In this process of data collection, the school district staff are collaborative researchers with us. Our initial contact is usually the central administrative assistant superintendent or curriculum supervisor in charge of bilingual/ESL services in the school district. Initial meetings include central administrative staff from the bilingual/ESL and research and evaluation offices of the school district, followed by meetings with the superintendent and associate/assistant superintendents. When all of these parties have agreed to a collaborative research plan, we begin collecting data in that school district. The following overview describes some of the initial processes that are discussed in these first meetings.

What We Do with Each School District as Collaborative Researchers: Initial Stages of Study

Prior to data collection and analysis, we work extensively with our participating school districts to enable them to engage more effectively with us in a multi-year collaborative relationship. In doing so, we introduce our "middle-out" strategy of school reform. Specifically, we:

  • Foster a reform climate in each school district by providing professional presentations and consultations for school board members and other policy makers;
  • Move the school district towards decision-making based on their own locally-collected data, rather than decision-making based mainly on opinion or political expediency;
  • Enable critical staff (mid-level administrative bilingual and ESL staff) to facilitate the change process, through our "middle-out" approach to school reform (rather than top-down or bottom-up approaches);
  • Educate and sensitize policy-making staff (central administrators, school board, principals, and resource staff) to pertinent concepts and concerns regarding the education of language minority students;
  • Provide an inquiry framework with our general research questions, and encourage school district staff to add meaningful research questions of local interest;
  • Introduce and utilize the methodology of program evaluation, based on large-scale studies, with focus on sustained, long-term effects and outcomes (4-12 years), not on the short term (1-2 years). This type of research addresses overall pragmatic concerns of policy makers, focusing on program outcomes at the school and district levels. Therefore, together we:
  • Elicit and clarify local concerns and values;
  • Conduct needs assessment;
  • Practice formative program improvement and installation prior to summative analysis, to enable full and best implementation practices;
  • Acknowledge that most educational effects are small in the short term and practically significant only in the cumulative long term
  • Work with our school district colleagues to decide together on the appropriate data to collect; we advise on data collection methodology and provide technical expertise on instrument development; they collect the data and retain ownership of the data; we analyze the data collected; and we and they collaboratively interpret the results of data findings. As collaborative researchers with us, the school district staff are our "eyes and ears," and they carry the primary burden of day-to-day data collection;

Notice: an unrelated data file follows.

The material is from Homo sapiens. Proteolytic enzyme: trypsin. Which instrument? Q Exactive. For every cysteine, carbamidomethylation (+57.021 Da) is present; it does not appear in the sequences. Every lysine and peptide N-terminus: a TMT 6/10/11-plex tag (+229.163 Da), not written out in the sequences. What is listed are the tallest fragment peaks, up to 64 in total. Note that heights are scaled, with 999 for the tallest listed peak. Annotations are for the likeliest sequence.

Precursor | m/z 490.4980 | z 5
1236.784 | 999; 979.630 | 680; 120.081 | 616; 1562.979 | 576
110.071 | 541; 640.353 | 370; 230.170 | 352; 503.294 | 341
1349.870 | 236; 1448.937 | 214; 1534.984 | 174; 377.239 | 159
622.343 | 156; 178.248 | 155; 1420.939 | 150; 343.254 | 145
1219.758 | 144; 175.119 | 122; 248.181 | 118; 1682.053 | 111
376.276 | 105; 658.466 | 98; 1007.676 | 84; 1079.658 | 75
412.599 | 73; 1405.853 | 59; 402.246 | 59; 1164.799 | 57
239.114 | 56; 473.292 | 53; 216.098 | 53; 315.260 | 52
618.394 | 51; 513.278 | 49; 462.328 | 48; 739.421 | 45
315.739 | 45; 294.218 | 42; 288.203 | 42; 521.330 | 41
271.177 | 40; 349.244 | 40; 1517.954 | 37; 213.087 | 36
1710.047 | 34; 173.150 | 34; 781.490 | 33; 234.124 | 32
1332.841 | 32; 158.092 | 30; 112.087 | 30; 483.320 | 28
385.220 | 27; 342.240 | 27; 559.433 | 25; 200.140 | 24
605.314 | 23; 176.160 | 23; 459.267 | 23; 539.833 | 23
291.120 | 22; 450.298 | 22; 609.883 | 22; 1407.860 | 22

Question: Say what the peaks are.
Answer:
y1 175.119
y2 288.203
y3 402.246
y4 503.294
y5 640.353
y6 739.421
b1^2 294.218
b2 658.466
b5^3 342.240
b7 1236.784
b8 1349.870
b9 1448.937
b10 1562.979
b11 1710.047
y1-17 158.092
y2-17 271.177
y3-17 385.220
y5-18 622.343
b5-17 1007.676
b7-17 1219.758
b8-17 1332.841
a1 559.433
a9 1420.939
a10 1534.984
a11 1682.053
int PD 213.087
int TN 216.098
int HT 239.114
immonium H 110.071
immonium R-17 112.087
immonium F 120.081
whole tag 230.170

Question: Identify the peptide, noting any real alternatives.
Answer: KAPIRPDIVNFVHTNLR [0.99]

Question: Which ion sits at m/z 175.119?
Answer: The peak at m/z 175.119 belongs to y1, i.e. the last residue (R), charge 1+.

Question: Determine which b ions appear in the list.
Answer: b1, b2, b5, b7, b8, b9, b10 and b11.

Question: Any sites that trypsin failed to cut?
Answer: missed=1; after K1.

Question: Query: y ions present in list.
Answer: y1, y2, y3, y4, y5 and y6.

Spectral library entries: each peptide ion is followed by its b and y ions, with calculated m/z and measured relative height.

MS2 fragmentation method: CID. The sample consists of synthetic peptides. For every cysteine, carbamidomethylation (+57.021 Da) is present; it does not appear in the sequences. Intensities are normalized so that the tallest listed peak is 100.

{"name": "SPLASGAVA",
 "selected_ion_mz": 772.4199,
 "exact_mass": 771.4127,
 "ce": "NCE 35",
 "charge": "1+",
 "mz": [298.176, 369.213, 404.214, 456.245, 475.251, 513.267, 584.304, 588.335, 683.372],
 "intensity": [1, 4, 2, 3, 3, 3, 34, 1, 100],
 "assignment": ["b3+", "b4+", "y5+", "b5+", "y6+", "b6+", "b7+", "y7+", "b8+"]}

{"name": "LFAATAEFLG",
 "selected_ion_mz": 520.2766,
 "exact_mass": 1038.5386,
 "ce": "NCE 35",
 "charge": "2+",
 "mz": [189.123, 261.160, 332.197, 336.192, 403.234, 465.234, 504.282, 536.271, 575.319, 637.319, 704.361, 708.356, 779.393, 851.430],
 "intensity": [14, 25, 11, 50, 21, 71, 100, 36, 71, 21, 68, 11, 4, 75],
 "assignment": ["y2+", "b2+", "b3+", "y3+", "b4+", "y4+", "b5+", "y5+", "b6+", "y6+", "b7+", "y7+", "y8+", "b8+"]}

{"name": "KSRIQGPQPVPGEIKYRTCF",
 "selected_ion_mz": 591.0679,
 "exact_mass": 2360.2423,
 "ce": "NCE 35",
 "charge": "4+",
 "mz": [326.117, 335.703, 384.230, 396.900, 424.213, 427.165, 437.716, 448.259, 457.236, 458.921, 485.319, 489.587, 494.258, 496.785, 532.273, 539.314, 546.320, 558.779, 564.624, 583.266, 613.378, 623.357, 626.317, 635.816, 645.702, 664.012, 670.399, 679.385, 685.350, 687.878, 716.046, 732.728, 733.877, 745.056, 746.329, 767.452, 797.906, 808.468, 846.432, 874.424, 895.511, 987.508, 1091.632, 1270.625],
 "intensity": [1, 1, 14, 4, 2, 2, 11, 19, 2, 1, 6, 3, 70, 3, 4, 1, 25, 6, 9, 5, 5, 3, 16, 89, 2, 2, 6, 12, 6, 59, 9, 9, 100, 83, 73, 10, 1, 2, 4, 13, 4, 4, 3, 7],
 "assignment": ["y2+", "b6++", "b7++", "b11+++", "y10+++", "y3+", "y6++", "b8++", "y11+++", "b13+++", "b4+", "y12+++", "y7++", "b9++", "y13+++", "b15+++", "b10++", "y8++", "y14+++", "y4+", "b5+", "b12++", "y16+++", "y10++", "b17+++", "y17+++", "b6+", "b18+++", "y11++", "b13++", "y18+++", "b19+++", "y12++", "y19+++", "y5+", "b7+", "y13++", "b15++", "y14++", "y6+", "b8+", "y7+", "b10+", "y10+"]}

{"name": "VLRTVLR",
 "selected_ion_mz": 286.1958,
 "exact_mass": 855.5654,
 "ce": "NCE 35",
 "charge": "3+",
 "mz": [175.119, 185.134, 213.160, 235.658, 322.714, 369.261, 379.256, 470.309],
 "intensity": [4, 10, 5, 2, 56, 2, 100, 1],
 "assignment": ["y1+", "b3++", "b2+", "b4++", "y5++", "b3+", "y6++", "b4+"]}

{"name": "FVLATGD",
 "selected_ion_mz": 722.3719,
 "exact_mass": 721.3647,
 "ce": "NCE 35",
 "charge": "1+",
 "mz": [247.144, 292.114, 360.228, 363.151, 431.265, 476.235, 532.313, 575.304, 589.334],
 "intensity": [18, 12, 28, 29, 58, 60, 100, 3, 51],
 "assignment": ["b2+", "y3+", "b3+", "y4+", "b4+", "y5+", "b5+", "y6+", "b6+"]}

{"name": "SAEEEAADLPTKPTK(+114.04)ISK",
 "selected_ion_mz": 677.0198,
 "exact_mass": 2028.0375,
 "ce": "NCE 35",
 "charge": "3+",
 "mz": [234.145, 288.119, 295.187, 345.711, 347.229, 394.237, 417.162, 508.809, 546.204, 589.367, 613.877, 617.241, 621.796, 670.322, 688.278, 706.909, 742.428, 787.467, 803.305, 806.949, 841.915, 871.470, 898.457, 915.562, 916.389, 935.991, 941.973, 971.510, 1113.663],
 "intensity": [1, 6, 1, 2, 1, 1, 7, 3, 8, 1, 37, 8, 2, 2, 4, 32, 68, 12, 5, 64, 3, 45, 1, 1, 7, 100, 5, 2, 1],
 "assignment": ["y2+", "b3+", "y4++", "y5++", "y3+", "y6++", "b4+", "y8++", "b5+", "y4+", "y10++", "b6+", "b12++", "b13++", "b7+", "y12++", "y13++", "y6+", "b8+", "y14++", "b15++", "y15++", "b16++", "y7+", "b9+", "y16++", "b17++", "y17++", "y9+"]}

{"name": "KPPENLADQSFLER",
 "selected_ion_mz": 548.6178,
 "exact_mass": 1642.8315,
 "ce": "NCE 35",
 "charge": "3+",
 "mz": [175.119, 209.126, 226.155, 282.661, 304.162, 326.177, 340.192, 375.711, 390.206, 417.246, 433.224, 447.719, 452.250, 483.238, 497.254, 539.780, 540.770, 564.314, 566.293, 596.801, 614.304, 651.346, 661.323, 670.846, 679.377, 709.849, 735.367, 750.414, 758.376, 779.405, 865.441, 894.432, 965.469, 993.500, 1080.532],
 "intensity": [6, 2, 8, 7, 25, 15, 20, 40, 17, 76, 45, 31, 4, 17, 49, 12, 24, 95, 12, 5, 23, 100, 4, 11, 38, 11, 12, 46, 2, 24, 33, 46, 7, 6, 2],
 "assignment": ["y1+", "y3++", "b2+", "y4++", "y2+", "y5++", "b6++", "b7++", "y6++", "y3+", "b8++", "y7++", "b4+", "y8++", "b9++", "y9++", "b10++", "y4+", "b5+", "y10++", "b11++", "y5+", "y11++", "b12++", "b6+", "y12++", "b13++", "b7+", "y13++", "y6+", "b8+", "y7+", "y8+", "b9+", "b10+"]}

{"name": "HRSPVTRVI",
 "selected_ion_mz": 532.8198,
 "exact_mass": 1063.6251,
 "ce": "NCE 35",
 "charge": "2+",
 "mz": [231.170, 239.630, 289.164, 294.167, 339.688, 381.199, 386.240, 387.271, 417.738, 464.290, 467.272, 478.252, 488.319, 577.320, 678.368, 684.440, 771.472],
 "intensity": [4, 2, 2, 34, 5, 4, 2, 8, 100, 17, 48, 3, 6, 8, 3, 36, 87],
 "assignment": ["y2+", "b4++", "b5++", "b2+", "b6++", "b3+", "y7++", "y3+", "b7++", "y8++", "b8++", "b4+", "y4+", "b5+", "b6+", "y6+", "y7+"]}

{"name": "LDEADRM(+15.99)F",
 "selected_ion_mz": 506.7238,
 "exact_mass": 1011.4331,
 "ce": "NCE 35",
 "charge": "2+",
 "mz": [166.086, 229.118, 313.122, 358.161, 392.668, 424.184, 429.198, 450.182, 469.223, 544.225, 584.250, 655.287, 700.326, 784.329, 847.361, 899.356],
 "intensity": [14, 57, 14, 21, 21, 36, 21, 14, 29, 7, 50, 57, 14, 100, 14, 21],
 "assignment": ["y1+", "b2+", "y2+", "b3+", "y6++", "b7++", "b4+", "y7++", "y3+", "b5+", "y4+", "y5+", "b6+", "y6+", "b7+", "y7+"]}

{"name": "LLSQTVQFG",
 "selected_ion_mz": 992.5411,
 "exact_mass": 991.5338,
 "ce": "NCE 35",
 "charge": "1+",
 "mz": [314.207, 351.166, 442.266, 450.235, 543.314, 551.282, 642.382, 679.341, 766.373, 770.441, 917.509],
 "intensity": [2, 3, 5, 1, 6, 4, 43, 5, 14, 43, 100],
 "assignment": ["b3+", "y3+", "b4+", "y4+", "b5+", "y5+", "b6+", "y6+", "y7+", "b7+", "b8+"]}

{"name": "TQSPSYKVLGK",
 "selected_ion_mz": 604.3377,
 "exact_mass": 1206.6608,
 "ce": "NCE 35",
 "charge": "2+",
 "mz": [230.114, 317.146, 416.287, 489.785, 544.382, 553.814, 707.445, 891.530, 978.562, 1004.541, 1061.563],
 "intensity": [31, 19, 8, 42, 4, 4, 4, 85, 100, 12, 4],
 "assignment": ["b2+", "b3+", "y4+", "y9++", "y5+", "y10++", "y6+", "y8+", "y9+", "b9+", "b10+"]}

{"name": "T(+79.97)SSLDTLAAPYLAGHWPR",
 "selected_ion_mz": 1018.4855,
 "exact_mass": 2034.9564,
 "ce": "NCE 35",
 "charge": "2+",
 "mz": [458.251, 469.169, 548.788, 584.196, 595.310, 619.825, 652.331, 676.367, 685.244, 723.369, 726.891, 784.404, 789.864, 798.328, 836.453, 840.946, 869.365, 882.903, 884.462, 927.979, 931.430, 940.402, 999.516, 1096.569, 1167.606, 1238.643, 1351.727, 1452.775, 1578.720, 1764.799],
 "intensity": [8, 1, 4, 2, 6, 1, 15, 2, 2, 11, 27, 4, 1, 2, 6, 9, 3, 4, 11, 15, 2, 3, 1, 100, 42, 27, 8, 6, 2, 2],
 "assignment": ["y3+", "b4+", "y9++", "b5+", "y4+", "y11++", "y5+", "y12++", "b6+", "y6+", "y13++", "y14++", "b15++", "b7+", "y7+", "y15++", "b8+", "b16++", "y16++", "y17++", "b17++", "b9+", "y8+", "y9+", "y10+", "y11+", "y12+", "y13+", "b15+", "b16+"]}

• Focus our research on large groups of students across program types and across the years, not on small groups studied intensively for a short time. We follow students initially placed in a special program as they continue in the mainstream in later years, to examine their long-term academic achievement across the years;
  • Provide pragmatically useful information to policy-makers. At the beginning of our long-term collaboration with each of our participating school districts, we provide the local policy-makers with information on the long-term outcomes of their local curricular choices, based on data analyses from other school districts. In many cases, this is the first time that policy-makers have had such information to guide their decision-making. We elicit and help clarify local concerns and values and respond to these in our presentations, in our suggested data collection activities, and in our data analyses.

In summary, if the school district is already inclined towards reform, we try to foster that reform climate by providing well-focused questions that local educators and other interested parties should ask of their programs, based on the experiences of other school districts with whom we have worked during the past 10-15 years. We provide a framework for local inquiry about the effectiveness of local schools with our general research questions of interest nationwide, and assist local educators in filling in our national questions with local research questions of interest to them. As data collection stages begin, together we collect and analyze data on both national and local research questions. As analysis results become available, we present these to local policy-makers, in conjunction with our collaborators. We make recommendations for policy changes that will enhance the program, add new program alternatives, or replace old program alternatives.